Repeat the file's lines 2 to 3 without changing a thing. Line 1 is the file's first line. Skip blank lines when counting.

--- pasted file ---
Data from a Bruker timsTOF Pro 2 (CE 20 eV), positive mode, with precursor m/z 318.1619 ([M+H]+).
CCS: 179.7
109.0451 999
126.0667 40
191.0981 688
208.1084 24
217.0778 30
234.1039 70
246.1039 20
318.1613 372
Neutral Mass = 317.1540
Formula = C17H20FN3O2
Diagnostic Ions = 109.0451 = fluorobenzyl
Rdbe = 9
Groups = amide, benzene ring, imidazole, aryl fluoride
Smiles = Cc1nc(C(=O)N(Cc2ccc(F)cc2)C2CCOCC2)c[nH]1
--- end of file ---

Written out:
CCS: 179.7
109.0451 999